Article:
Computing, networks and computers are so present in all aspects of our lives that we hardly notice them any more. Our reality confirms the vision of Mark Weiser, the computer scientist who, way back in the 1980s, devised and defined the concept of ubiquitous computing, according to which technologies would be so present in our lives that they would be almost invisible. Despite this vision, more centred on computing than on communication, the Internet's impact on society has surpassed anything imaginable at the time. That is, after all, the most exciting part of scientific and technological development, which is made up of small steps that, without being expected, can lead us to discover totally unexpected "landscapes".
The Internet has radically changed society. It began by changing the scientific community, then it drastically changed the business of telecommunications operators - who in a few years saw business models that had existed for many decades disappear - and suddenly made huge amounts of information available to the general population. After that - and based on that - e-commerce was developed, all kinds of online services, teleworking, social networks, cellular networks, communication between all kinds of devices, interaction between the virtual world and physical devices, intelligent buildings, cities and transport.
Today, very little can be done without access to the Internet and everything works on top of IP technology, to the extent that elections are conditioned, wars are fought, attacks are carried out and crimes are committed over the Internet. Not even Mark Weiser could have imagined all this in 1990.
Do you feel that the online world today broadly fits into the goals and mission that you advocated in 1991?
Nobody can want to condition technological evolution to objectives or missions established three decades ago. When we divulge an idea or launch a challenge we realise that we are contributing with a starting point, but the decision of the path to follow is in the hands of those who build it. Naturally, we can and should influence the evolution to the extent possible and desirable, like any other stakeholder.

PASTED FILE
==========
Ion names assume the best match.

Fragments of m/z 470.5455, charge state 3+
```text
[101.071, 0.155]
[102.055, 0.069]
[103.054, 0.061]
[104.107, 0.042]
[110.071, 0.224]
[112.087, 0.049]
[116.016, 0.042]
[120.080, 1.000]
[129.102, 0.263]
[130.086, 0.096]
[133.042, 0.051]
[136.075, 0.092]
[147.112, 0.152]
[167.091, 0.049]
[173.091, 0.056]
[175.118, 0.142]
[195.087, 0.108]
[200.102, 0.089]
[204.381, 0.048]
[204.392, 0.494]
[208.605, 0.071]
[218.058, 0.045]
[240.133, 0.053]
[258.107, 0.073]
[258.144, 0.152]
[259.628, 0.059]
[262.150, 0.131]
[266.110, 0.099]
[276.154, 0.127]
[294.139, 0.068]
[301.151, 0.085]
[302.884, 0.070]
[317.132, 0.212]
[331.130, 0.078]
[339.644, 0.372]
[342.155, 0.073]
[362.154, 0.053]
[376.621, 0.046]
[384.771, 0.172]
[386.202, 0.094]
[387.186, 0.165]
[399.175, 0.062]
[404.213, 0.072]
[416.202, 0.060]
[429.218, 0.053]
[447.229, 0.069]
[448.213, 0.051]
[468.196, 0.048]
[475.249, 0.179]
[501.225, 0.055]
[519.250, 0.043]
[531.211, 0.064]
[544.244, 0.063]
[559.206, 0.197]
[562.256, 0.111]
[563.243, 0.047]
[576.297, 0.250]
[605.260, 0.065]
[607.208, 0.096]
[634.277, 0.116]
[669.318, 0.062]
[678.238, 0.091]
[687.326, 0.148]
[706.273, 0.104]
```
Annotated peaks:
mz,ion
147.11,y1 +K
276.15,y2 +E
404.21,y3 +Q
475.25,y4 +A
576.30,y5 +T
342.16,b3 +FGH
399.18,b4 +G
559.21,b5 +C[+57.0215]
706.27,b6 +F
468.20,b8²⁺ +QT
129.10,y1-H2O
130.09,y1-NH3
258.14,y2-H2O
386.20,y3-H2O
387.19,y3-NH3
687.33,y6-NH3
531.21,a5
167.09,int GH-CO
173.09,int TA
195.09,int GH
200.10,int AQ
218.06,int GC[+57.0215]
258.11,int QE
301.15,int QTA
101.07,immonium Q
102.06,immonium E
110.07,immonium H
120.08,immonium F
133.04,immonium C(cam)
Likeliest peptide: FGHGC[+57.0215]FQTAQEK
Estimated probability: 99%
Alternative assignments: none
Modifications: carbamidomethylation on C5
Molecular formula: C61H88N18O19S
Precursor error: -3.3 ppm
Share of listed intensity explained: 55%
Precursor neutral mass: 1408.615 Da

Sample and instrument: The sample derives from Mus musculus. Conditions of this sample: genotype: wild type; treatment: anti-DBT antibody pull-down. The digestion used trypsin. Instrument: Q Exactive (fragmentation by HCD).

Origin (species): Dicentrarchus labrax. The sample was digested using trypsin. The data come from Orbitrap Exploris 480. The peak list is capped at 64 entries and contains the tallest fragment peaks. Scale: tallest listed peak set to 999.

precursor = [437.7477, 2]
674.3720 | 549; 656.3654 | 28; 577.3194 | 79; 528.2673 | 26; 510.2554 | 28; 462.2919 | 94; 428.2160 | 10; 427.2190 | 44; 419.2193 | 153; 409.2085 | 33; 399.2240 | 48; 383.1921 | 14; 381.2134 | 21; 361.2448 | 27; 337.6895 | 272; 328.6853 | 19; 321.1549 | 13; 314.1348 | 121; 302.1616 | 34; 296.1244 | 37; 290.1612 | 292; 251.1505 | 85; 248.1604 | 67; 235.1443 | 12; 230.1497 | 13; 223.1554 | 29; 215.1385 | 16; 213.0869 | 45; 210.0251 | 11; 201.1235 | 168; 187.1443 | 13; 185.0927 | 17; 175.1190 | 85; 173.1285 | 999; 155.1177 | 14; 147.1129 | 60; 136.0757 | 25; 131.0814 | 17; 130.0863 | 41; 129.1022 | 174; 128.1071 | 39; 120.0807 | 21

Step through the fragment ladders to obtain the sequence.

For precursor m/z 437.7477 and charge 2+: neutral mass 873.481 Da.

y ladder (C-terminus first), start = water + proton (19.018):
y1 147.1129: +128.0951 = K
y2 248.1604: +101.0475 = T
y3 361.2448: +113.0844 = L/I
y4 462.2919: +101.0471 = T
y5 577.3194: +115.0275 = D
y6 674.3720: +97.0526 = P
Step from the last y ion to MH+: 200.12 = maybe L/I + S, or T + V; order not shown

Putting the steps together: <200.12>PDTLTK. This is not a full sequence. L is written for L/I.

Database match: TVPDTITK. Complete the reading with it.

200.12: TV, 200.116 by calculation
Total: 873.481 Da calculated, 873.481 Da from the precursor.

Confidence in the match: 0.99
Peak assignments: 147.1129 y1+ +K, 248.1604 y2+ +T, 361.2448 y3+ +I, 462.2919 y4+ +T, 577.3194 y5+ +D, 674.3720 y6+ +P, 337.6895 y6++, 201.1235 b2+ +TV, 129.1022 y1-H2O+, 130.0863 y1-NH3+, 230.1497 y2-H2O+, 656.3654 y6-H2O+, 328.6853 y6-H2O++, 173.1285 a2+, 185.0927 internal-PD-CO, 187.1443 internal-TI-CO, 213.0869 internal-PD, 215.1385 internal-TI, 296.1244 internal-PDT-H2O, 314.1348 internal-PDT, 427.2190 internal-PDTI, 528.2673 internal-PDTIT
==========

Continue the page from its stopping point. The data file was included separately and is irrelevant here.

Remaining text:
Internet technologies and the highly distributed environment in which we are immersed have made it possible, in recent times, to develop applications for monitoring people and extracting knowledge, with the most varied purposes. The real world is increasingly an artificial world. We are moving towards a society that we do not want, too artificial, in which everything is entirely predictable and controlled.
Deep down, we don't want the houses we live in to control us or tell us what to do, we don't want to be constantly located - at school, at work, or during leisure time - we don't want to be told which way to go from A to B because, sometimes, it is when we get lost that we find ourselves, we don't want an intelligent system to constantly measure our vital signs because that is not what gives us the joy of living. Perhaps Artificial Intelligence and the so-called Internet of Things will bring many benefits, but what is certain is that we, human beings, do not want to be the Things of the Internet.